Changes to EEO complaint process slated for 2003

A plan to overhaul the Equal Employment Opportunity grievance system for federal employees will be ready by September 2003, EEOC Chairwoman Cari Dominguez said Tuesday.

"That's a little ambitious, but hey, we're ambitious here," Dominguez said after a day-long EEOC meeting where stakeholders aired their grievances with the federal sector discrimination redress process. "This is among the top two regulatory things we'll be doing this fiscal year."

Many federal agencies have backlogs of thousands of EEO complaints and spin-off complaints. Agencies have 180 days to complete an investigation of a complaint. After 180 days, a federal employee can request a hearing before the full Equal Employment Opportunity Commission. Once jurisdiction shifts to the EEOC, the agency cannot continue its investigation without a judge's approval.

On Tuesday, the commissioners listened as officials from various federal agencies, union representatives and federal employee advocates complained that the process was too lengthy, the system lacked the ability to weed out frivolous cases, and EEOC often failed to penalize agencies for missing deadlines.

EEOC has vowed to reform the federal sector redress system, and Dominguez said she expected to have a proposal for changes ready by the spring and a final plan developed by the end of fiscal 2003.

"Typically, the EEOC is quite involved in the private sector, and I think it's time we became more involved in the federal sector and make the federal sector a model workplace," Dominguez said.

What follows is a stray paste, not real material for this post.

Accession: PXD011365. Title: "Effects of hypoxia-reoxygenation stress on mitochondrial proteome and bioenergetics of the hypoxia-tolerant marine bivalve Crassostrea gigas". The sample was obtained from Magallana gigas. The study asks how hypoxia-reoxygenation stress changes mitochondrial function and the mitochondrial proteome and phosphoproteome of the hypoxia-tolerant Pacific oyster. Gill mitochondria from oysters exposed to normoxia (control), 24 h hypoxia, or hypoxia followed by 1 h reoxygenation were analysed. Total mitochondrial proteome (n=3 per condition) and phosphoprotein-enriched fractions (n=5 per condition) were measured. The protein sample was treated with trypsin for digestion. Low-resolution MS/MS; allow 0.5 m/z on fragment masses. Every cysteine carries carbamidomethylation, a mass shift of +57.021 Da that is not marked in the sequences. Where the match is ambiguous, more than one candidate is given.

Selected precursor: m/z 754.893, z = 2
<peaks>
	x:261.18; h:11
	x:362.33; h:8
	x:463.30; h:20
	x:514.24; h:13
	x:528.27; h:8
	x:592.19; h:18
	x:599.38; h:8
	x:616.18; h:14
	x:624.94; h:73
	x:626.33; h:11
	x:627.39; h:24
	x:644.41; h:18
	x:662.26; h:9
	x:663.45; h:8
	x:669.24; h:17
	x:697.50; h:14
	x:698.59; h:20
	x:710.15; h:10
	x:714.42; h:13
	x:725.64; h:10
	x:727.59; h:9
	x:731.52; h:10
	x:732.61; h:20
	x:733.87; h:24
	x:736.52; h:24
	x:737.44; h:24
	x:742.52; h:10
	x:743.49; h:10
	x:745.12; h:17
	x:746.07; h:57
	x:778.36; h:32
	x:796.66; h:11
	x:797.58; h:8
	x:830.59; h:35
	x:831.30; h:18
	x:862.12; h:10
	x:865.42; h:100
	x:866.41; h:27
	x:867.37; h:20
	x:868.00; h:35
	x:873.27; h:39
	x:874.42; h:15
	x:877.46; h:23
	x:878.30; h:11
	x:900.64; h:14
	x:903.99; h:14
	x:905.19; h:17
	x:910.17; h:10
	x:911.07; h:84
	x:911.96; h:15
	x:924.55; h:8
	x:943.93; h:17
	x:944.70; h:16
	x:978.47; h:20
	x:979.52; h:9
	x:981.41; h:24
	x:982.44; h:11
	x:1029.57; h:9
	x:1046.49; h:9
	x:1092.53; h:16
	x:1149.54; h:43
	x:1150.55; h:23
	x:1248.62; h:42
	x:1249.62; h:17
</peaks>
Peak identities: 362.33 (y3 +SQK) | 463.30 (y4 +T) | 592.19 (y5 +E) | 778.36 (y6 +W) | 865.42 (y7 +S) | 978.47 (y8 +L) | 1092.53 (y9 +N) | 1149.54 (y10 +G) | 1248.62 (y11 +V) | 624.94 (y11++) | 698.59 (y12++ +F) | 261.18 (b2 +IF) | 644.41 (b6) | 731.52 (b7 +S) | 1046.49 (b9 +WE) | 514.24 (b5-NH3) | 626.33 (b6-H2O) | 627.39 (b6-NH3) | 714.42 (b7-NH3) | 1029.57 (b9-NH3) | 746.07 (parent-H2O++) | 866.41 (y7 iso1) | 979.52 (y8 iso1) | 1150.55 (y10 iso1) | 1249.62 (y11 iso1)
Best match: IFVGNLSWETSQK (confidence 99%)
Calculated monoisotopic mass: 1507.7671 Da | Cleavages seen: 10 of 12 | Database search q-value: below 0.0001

Stopping short of revealing what measures the EEOC was considering, Dominguez noted that many of the witnesses told the commission that alternative dispute resolution methods, such as mediation, were effective in helping to clear up backlogs of complaints at various agencies.

"EEO complaints really come down to communication issues," said Barbara Pope, assistant secretary for the State Department's Office of Civil Rights. "Often times the complaint has nothing to do with what's on paper. It's about wanting to be heard and being valued."

Pope testified that her agency has nearly eliminated its backlog of discrimination cases through several reforms, including making it mandatory for management to participate in mediation if an employee requested the measure.

In April, the Equal Employment Opportunity Commission and the Postal Service formed a partnership to help reduce the time it took to process complaints at the Postal Service. Under the REDRESS II (Resolve Employment Disputes Reach Equitable Solutions Swiftly) program, EEOC administrative judges will send nearly all requests for hearings in discrimination cases filed by Postal Service employees back to the agency for mediation.

Ideas for reform included improving the quality of investigations; allowing the Office of Personnel Management to deal with non-EEO complaints, such as personality conflicts; and sorting complaints into three categories-fast track, regular track and complex track-to help expedite the complaints process. The EEOC is also considering whether to define a time frame for holding a hearing after it's requested, certifying mediators, developing penalties for agencies that miss deadlines and increasing EEO funding.

"When the government fails to safeguard the workforce from discrimination, it puts the public at risk," said Rawle King, chairman of the national legislative review committee for Blacks In Government.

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